Description - وصف
The Great Omari Mosque is located in the city of Sidon on a high hill overlooking the sea from the western side of the old city, to the north of the Makassed Islamic Charitable School near Hammam al-Ward. The mosque has two entrances, the first from the eastern side, you enter it through a corridor connected to Dahr El-Mir Street between the buildings of the Makassed School on the southern side, and a residential other on the northern side of the corridor. As for the old entrance, it is located on the northern front of the building, reversing east of the northern portico overlooking the courtyard, and leads to the courtyard of the mosque’s lane. There was a great deal of disagreement about the construction of the Great Omari Mosque and its history. Some said that it was a temple for the worship of the sun, others said that it was a church, while some say that it was not a church, but rather a military fortress built by the Spartan knights in 1260 AD. The construction of this mosque dates back to the Crusader era and was built by the Knights of St. John in 1260 AD in honor of their patron saint. The Great Omari Mosque was from ancient times a temple to the city of Sidon. It was built to be a temple to the sun. This is evident from the circular window at the top of the eastern wall of the mosque’s precinct, which allows sunlight to flood the hall. And then it turned into a church during the era of the Byzantines, until it finally turned into a mosque after the Islamic conquest of Sidon, and it was called the Great Omari Mosque in relation to the Caliph Omar Ibn Al-Khattab, may God be pleased with him, who was the Caliph of Muslims in that era. Inside the Great Omari Mosque, and at its entrance doors, there are many beautiful and important marble panels that chronicle the important stages in which it was restored throughout history. The oldest painting throughout history is the painting that chronicles the great victory of the Muslims during the time of Salah al-Din and the liberation of Sidon from the rule of the Crusaders in 1291 AD, which is also present inside the mosque. This marble plaque includes a slogan in which it says: (There is no god but God, the One, the Supreme). Under this slogan is the noble verse from the Qur’an: “God, the Most Merciful, the Most Merciful. Only those who live in God’s mosques are those who believe in God and the Last Day and perform prayer and pay zakat and fear none but God. be among the converts.” Inside the sanctuary, there are two marble panels. The first is inscribed with the name of His Majesty (God) and is located above the mihrab located to the right of the marble pulpit, and the second is inscribed with the noble verse (Whenever Zakaria is on it the mihrab) located above the mihrab located to the left of the aforementioned pulpit. The rest of the paintings show the most important dates for the various stages in which the mosque was restored.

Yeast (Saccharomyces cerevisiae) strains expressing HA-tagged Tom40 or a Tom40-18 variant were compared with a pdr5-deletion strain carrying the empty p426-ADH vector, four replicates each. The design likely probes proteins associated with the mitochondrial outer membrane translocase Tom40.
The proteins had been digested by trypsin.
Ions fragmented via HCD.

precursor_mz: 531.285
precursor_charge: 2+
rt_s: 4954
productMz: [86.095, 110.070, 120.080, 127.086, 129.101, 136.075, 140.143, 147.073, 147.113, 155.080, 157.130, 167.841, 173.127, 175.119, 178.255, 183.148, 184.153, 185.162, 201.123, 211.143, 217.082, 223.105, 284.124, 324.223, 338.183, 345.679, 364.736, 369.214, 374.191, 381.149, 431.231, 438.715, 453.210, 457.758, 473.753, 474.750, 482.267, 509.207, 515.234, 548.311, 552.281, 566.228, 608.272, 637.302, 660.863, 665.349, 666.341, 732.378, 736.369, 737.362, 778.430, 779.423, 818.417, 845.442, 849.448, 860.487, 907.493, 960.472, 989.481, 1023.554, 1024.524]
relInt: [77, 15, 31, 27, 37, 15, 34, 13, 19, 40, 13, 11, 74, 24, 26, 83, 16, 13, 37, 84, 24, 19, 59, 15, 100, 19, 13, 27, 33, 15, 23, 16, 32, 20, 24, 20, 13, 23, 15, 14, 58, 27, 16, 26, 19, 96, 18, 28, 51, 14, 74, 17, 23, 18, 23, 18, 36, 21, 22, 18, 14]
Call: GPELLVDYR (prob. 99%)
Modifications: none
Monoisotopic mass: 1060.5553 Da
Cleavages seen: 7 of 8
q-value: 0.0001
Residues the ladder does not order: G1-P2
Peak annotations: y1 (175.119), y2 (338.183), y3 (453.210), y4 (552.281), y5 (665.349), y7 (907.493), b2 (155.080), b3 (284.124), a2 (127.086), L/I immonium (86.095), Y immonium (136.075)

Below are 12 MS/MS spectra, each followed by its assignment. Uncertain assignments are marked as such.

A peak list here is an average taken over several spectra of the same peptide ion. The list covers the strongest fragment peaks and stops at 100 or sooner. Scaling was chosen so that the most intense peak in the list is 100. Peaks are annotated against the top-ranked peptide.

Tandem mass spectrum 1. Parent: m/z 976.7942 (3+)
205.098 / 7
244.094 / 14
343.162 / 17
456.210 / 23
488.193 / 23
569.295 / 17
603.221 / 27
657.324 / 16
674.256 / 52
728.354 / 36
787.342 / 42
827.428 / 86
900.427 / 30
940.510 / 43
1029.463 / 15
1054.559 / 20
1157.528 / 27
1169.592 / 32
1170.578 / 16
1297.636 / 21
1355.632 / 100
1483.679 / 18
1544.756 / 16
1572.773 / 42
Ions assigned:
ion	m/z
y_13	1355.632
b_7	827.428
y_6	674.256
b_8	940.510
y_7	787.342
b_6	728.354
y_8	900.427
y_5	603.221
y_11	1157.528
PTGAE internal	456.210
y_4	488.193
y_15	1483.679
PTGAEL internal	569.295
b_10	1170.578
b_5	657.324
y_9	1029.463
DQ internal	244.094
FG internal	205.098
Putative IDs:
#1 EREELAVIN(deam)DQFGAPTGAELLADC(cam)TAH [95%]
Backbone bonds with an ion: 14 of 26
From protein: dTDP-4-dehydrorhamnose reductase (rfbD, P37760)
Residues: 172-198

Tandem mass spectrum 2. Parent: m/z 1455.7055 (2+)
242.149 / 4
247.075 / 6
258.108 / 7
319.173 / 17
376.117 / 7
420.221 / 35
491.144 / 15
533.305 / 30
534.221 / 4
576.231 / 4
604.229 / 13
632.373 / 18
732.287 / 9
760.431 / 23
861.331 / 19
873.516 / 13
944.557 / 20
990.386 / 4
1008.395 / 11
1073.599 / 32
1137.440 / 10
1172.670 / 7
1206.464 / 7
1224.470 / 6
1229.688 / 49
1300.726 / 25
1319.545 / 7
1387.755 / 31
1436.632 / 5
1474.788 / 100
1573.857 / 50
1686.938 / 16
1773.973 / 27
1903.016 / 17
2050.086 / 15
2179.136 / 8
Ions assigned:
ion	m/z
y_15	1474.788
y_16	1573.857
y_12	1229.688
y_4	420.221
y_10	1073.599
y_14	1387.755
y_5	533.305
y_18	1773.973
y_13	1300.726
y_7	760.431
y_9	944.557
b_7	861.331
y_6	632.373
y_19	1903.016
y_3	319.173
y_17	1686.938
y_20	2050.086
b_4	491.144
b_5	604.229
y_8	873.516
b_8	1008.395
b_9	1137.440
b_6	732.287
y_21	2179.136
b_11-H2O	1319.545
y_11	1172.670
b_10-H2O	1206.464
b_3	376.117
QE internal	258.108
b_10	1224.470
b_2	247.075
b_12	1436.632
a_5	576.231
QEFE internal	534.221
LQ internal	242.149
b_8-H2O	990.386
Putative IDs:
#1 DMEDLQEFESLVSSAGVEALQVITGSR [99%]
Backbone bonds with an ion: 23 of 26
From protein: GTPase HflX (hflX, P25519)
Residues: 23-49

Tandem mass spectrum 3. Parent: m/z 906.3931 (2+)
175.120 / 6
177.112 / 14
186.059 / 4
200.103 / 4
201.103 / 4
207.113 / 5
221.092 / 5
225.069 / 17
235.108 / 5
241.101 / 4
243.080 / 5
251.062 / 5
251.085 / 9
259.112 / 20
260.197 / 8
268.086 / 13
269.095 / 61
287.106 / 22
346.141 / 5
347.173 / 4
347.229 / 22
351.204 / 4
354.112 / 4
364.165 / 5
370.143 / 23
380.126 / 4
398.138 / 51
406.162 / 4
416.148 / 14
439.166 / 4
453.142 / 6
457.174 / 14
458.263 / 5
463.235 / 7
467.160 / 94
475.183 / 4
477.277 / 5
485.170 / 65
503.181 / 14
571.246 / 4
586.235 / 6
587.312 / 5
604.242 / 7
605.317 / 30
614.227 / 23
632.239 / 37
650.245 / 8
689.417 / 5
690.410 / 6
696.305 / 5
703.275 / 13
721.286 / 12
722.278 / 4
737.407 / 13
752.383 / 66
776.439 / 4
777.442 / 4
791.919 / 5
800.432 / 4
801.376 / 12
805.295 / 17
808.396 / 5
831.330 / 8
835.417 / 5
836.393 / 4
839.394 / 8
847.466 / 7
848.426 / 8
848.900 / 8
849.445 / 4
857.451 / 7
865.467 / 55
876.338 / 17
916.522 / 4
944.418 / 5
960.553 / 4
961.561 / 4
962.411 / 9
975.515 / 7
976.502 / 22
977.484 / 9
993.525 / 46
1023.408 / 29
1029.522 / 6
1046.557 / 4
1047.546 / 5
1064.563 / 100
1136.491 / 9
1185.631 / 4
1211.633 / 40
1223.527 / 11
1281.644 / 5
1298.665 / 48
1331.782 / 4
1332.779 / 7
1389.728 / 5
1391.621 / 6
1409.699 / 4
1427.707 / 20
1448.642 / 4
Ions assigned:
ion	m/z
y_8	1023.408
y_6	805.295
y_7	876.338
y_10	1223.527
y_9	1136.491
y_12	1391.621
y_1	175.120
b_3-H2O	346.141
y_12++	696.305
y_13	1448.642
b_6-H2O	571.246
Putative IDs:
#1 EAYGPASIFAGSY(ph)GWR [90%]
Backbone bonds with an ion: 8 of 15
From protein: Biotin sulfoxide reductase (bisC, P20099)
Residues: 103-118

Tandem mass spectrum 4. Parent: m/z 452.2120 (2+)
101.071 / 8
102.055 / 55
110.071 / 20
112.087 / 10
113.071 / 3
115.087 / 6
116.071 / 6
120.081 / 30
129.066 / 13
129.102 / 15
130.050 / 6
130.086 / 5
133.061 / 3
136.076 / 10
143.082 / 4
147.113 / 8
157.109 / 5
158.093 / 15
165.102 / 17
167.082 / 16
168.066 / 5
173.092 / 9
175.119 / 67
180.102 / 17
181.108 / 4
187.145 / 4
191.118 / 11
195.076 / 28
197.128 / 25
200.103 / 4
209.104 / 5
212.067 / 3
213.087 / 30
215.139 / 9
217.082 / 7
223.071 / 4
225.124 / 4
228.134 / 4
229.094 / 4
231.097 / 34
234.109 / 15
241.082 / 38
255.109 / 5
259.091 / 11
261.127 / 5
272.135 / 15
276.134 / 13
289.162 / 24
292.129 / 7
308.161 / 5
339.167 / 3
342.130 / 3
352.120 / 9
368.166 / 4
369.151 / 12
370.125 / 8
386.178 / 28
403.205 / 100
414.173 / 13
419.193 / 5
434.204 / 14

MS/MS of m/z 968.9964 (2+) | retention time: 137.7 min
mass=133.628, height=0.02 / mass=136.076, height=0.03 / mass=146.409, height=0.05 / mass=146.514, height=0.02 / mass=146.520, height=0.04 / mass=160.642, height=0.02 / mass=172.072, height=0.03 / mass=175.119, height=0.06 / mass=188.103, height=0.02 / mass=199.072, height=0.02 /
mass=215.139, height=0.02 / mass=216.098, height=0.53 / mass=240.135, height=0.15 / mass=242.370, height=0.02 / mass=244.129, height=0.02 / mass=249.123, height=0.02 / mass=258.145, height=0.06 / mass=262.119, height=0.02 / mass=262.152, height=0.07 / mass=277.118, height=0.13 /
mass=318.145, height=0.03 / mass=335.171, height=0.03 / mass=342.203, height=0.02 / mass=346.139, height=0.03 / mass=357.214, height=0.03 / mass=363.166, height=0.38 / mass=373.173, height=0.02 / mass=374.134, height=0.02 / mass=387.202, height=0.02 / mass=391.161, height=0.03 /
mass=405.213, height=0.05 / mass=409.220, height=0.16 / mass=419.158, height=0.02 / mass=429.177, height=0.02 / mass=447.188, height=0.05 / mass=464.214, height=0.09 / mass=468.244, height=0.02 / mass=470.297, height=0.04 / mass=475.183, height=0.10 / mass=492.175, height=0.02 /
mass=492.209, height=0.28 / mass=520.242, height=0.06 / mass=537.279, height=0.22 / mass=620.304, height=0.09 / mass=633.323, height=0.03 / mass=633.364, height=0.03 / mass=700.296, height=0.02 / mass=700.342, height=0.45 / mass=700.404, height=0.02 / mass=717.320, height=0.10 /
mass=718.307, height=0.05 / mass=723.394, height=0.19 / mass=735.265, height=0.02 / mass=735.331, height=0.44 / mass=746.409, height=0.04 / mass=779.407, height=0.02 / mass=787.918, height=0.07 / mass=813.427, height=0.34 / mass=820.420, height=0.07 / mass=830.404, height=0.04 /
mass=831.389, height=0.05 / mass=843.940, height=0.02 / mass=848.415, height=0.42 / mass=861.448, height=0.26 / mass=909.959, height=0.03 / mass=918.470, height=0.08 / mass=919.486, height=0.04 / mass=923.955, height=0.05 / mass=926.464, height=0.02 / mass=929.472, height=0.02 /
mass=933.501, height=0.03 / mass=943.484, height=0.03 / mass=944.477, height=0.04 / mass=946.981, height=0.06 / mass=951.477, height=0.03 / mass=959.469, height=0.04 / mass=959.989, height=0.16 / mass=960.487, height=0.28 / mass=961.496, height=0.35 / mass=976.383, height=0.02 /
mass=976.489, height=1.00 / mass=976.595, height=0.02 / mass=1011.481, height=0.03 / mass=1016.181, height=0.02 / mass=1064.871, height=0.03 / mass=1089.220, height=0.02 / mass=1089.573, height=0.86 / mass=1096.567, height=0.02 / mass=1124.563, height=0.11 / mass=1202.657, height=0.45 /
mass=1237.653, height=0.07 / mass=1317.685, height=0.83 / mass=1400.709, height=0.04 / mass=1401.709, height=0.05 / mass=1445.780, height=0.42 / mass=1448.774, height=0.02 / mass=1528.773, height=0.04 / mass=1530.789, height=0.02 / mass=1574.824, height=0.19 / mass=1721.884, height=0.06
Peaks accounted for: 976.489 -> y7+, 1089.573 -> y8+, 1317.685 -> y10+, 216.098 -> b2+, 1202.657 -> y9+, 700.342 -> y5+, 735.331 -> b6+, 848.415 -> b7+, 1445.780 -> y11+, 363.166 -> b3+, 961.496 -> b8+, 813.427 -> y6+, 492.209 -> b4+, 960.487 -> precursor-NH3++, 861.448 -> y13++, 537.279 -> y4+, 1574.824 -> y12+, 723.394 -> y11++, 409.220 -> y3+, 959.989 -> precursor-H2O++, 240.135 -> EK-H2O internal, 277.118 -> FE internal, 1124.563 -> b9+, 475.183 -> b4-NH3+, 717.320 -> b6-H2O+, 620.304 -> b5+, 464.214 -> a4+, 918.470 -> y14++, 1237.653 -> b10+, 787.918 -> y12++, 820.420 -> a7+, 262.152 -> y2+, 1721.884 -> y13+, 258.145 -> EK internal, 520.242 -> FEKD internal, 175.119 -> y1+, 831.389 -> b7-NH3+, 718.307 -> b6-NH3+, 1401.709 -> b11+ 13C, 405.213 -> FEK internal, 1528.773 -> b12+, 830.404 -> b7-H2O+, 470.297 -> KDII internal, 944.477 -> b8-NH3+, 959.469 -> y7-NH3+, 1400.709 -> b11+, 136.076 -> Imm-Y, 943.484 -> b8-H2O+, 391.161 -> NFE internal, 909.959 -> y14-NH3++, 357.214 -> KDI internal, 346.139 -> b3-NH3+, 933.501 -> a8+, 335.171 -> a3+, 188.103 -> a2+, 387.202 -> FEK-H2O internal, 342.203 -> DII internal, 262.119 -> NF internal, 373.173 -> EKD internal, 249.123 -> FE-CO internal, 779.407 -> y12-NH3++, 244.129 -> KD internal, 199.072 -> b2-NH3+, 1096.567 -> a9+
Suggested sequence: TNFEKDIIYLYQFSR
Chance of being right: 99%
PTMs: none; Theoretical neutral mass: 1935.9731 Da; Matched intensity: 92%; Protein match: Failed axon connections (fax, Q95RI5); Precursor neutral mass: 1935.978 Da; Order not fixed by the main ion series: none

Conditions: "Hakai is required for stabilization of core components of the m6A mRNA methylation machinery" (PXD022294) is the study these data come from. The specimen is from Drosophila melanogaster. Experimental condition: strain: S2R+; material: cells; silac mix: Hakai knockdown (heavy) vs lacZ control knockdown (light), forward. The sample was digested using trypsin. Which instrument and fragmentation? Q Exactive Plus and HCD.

During the reign of Sultan Abdul Majeed Khan, some expansions and arrangements were made on the lobby of the mosque after it was damaged by severe sea conditions in 1820 AD. It was restored at the expense of the government and from some donations after the city was struck by the English and Austrian fleets in 1840 AD. During the reign of Sultan Abdul Aziz, repairs were made to the mosque in 1870 AD, after it was cracked as a result of the sea conditions. During the reign of Sultan Abdul Hamid Khan in 1893 AD, it was also restored after the sea overwhelmed the western section of the mosque and that section was cracked. Then the Islamic Endowments in Sidon, in cooperation with the Ministry of Tourism, in 1975 AD peeled the dirt paper from the sandstone and removed the ablution pool and the eastern room, so the courtyard in the mosque’s hall expanded and the ablution place was built outside the mosque from the north. And in the year 1979. The restoration work in this mosque was completed as it was inaugurated by His Eminence, the Grand Mufti of the Lebanese Republic, Sheikh Hassan Khaled. Later, on June 6, 1982, the mosque was subjected to the most violent destruction in its history, as Israeli planes bombed the mosque and threw huge missiles at it in order to remove this important Islamic edifice.